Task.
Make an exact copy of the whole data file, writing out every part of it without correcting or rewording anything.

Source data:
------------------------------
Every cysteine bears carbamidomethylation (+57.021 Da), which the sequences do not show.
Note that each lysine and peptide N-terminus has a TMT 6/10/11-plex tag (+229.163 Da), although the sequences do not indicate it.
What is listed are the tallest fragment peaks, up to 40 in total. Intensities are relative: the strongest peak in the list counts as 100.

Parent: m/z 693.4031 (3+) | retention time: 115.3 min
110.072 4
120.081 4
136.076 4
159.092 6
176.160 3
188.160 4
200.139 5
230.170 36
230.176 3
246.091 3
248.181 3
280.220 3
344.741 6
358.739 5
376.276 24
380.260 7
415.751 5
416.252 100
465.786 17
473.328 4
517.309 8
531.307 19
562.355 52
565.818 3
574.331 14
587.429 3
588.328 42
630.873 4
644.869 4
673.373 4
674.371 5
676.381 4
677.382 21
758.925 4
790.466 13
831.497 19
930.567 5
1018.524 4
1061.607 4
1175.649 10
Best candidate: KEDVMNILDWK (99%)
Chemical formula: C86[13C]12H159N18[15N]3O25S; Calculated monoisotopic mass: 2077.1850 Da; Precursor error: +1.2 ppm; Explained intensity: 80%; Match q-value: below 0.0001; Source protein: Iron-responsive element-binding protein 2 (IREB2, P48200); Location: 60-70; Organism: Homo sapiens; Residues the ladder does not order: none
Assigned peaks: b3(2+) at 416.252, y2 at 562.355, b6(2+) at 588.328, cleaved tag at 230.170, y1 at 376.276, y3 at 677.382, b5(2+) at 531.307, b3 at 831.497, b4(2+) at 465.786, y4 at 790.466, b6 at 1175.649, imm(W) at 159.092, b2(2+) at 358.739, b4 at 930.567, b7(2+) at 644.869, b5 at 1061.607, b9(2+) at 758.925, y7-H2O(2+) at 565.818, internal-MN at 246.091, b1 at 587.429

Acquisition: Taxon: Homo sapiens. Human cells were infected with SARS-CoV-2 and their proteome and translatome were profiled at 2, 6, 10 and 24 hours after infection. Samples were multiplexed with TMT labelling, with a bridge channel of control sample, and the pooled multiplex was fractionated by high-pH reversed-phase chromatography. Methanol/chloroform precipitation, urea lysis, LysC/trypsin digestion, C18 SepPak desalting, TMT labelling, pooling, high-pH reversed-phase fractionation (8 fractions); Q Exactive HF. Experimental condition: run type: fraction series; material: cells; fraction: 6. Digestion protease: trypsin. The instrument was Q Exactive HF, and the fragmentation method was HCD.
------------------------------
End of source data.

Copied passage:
Every cysteine bears carbamidomethylation (+57.021 Da), which the sequences do not show.
Note that each lysine and peptide N-terminus has a TMT 6/10/11-plex tag (+229.163 Da), although the sequences do not indicate it.
What is listed are the tallest fragment peaks, up to 40 in total. Intensities are relative: the strongest peak in the list counts as 100.

Parent: m/z 693.4031 (3+) | retention time: 115.3 min
110.072 4
120.081 4
136.076 4
159.092 6
176.160 3
188.160 4
200.139 5
230.170 36
230.176 3
246.091 3
248.181 3
280.220 3
344.741 6
358.739 5
376.276 24
380.260 7
415.751 5
416.252 100
465.786 17
473.328 4
517.309 8
531.307 19
562.355 52
565.818 3
574.331 14
587.429 3
588.328 42
630.873 4
644.869 4
673.373 4
674.371 5
676.381 4
677.382 21
758.925 4
790.466 13
831.497 19
930.567 5
1018.524 4
1061.607 4
1175.649 10
Best candidate: KEDVMNILDWK (99%)
Chemical formula: C86[13C]12H159N18[15N]3O25S; Calculated monoisotopic mass: 2077.1850 Da; Precursor error: +1.2 ppm; Explained intensity: 80%; Match q-value: below 0.0001; Source protein: Iron-responsive element-binding protein 2 (IREB2, P48200); Location: 60-70; Organism: Homo sapiens; Residues the ladder does not order: none
Assigned peaks: b3(2+) at 416.252, y2 at 562.355, b6(2+) at 588.328, cleaved tag at 230.170, y1 at 376.276, y3 at 677.382, b5(2+) at 531.307, b3 at 831.497, b4(2+) at 465.786, y4 at 790.466, b6 at 1175.649, imm(W) at 159.092, b2(2+) at 358.739, b4 at 930.567, b7(2+) at 644.869, b5 at 1061.607, b9(2+) at 758.925, y7-H2O(2+) at 565.818, internal-MN at 246.091, b1 at 587.429

Acquisition: Taxon: Homo sapiens. Human cells were infected with SARS-CoV-2 and their proteome and translatome were profiled at 2, 6, 10 and 24 hours after infection. Samples were multiplexed with TMT labelling, with a bridge channel of control sample, and the pooled multiplex was fractionated by high-pH reversed-phase chromatography. Methanol/chloroform precipitation, urea lysis, LysC/trypsin digestion, C18 SepPak desalting, TMT labelling, pooling, high-pH reversed-phase fractionation (8 fractions); Q Exactive HF. Experimental condition: run type: fraction series; material: cells; fraction: 6. Digestion protease: trypsin. The instrument was Q Exactive HF, and the fragmentation method was HCD.